In yesterday’s post, Jessica rhetorically asked if it’s “the case that intelligence challenges are unfixable and as a nation we need to reassess how we work around them.”
The question reminded me of a meeting I was in a few weeks ago. For reasons that now escape me, someone showed the brief (3 minute and 10 second) Richard Wiseman video, featured below.
Immediately after the video was over, one of the meeting participants — who has been a member of the Intelligence Community for more than 2 decades — said, “That’s just what it’s like to be an intelligence analyst.”
The video is called “The Colour Changing Card Trick.”
Your task — should you decide to take the test — is to watch the video and see if you can figure out the trick.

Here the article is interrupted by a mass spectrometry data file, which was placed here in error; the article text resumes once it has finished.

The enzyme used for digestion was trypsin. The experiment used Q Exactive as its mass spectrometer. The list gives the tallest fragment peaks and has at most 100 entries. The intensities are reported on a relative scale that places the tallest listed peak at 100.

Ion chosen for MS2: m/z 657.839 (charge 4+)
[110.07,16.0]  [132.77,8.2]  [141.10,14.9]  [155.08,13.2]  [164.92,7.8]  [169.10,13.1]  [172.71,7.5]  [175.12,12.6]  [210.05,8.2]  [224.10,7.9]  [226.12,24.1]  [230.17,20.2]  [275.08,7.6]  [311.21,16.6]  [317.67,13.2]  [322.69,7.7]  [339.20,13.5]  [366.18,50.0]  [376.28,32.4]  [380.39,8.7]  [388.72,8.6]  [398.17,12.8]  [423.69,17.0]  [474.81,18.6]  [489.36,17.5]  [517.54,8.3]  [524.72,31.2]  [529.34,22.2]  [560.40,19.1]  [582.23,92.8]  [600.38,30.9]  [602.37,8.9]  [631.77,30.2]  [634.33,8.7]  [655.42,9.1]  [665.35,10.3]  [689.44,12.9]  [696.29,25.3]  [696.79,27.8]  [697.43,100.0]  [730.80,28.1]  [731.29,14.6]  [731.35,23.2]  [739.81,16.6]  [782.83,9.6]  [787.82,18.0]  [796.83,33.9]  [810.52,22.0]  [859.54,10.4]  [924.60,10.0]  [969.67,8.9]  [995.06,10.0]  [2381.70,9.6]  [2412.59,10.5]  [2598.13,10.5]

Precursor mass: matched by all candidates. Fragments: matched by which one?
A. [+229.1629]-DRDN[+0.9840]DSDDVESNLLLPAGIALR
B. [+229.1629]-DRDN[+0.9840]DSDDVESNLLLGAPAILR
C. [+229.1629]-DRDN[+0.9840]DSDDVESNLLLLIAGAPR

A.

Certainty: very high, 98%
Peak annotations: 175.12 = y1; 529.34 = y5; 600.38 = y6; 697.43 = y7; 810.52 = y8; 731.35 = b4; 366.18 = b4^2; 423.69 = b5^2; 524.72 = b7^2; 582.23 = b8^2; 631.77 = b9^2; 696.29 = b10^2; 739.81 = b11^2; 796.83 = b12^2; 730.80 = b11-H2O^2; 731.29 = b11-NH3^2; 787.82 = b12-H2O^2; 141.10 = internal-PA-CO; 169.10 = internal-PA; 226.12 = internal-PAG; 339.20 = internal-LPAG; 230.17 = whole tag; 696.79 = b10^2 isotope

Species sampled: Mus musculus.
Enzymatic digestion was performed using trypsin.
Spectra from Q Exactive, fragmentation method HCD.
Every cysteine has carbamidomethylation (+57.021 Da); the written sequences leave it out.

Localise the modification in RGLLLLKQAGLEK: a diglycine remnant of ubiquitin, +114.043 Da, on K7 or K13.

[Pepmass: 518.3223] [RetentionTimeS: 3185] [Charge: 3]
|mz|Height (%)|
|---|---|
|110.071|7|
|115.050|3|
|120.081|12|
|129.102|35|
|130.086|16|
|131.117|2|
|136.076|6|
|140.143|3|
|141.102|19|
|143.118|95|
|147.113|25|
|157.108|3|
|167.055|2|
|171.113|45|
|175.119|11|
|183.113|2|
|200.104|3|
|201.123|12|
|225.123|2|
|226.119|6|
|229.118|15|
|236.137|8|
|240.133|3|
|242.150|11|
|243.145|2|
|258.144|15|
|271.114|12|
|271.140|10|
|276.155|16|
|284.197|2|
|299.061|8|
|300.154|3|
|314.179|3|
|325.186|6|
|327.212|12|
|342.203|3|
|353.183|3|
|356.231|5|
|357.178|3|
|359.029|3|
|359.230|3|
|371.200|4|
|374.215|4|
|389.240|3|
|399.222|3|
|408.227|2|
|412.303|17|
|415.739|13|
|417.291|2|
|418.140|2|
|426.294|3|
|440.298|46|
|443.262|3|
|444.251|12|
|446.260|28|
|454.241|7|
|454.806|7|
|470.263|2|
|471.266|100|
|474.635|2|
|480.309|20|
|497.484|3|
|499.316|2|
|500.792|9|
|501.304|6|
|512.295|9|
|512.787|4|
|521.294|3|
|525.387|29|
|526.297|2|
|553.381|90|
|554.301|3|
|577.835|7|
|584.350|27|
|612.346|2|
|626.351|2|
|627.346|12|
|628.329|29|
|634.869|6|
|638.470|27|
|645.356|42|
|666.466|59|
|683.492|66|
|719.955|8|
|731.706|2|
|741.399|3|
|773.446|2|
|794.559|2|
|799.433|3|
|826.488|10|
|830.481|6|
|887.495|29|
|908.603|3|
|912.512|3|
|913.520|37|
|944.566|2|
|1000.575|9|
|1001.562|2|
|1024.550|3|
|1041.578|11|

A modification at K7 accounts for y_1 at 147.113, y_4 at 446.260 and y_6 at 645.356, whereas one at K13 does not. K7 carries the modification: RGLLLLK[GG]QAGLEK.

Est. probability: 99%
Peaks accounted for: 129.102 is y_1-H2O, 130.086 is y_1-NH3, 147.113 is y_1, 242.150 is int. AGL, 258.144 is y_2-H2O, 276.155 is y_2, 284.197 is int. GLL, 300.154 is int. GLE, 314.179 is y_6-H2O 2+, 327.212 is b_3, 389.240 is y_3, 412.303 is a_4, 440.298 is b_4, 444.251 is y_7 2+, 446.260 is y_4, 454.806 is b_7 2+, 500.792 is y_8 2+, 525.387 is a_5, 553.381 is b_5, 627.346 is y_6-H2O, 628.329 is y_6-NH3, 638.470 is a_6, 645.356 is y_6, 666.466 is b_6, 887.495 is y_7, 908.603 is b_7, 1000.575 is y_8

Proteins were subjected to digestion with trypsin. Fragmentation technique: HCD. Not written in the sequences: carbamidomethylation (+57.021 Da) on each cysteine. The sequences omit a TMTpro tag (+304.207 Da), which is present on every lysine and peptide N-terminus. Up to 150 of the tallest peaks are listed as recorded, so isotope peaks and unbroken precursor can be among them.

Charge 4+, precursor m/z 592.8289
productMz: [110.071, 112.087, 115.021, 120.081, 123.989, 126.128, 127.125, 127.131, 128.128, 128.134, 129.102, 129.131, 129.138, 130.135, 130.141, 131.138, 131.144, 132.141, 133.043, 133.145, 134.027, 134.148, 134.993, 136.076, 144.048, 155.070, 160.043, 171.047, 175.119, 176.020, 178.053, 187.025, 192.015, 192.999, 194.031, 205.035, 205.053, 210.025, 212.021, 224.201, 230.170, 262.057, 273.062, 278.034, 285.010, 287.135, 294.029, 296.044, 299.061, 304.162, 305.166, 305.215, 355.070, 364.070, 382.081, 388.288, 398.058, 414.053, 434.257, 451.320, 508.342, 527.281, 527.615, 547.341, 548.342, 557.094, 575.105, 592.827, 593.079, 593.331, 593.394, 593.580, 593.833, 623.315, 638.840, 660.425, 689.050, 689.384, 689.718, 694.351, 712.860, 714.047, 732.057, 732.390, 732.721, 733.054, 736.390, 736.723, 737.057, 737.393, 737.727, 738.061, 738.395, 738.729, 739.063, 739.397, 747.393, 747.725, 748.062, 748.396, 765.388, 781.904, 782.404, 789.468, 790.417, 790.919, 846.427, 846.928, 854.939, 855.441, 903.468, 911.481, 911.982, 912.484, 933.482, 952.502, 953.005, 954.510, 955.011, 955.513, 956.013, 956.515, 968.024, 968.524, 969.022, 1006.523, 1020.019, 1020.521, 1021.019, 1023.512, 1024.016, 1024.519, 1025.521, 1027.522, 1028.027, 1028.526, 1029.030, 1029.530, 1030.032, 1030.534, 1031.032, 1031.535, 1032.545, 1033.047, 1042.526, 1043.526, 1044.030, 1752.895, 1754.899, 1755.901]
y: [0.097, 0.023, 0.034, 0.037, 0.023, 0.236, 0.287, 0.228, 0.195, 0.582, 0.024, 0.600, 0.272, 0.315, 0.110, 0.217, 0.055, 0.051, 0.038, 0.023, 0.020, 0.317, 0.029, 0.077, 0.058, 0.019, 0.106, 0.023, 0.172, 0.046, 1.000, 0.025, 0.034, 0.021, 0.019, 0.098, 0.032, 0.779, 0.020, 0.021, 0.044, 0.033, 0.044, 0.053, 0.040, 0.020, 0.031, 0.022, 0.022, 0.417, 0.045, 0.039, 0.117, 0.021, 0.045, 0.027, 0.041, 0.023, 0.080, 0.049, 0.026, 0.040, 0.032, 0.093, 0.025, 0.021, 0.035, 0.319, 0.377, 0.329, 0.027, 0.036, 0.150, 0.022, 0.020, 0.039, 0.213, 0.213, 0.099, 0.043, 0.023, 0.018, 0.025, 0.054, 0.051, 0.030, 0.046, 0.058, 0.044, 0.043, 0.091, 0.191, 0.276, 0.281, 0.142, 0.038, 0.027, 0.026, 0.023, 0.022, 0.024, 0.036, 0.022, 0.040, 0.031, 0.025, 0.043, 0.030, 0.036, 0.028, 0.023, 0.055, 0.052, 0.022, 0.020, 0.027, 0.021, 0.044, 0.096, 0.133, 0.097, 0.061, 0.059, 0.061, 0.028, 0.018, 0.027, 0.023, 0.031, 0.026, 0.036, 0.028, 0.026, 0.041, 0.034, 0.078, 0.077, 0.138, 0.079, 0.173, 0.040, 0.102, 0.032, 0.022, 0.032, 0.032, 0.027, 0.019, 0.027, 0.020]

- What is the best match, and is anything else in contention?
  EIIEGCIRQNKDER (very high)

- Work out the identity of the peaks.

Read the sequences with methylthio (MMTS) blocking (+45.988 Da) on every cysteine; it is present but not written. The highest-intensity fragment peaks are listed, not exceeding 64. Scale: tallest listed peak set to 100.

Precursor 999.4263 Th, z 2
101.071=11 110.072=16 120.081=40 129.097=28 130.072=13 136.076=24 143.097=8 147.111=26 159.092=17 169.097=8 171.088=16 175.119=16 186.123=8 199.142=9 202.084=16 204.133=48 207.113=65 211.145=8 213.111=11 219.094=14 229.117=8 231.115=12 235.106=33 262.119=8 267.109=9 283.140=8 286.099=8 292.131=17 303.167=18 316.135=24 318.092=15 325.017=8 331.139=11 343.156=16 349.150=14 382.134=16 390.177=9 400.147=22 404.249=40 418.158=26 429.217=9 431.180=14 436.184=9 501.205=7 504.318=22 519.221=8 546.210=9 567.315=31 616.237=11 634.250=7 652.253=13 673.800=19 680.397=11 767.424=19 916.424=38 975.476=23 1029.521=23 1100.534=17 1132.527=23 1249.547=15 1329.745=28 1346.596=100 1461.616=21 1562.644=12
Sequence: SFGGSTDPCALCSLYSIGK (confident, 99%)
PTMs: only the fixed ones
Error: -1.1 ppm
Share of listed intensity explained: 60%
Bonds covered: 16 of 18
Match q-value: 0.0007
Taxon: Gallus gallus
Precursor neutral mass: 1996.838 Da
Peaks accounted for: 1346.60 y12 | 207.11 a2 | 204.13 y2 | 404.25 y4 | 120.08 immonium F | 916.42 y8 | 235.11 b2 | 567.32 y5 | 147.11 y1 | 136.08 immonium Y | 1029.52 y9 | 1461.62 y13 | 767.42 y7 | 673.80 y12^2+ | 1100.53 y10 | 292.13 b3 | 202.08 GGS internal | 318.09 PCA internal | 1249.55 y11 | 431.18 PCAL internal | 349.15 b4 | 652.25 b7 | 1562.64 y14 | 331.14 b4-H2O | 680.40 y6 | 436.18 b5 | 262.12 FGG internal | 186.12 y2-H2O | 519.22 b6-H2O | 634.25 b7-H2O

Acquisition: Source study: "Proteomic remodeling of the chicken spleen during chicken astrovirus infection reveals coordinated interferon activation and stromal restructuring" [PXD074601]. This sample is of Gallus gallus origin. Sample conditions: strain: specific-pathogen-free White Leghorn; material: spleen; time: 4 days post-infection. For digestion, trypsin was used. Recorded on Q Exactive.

The only rules are to watch the video once, and don’t look at any of the “here’s how it’s done” comments on the website. At least not before you watch the video.
So if you have a few minutes, click on the video and then come back.
In 1978, Columbia University professor Richard Betts wrote an article (in World Politics) called “Analysis, War and Decision: Why Intelligence Failures Are Inevitable.”
He argued the problems we keep running into are less about the intelligence process, and more about context. He said, “Policy premises constrict perception, and administrative workloads constrain reflection. Intelligence failure is political and psychological more often than organizational.”
If Professor Betts’ thirty year old claim remains correct (or if — like me — you failed to connect the card-trick-dots), some enduring intelligence challenges may indeed be unfixable at a fundamental level.
As a nation we will need to explore options beyond remodeling organizations and composing rules. We need to reinvent intelligence.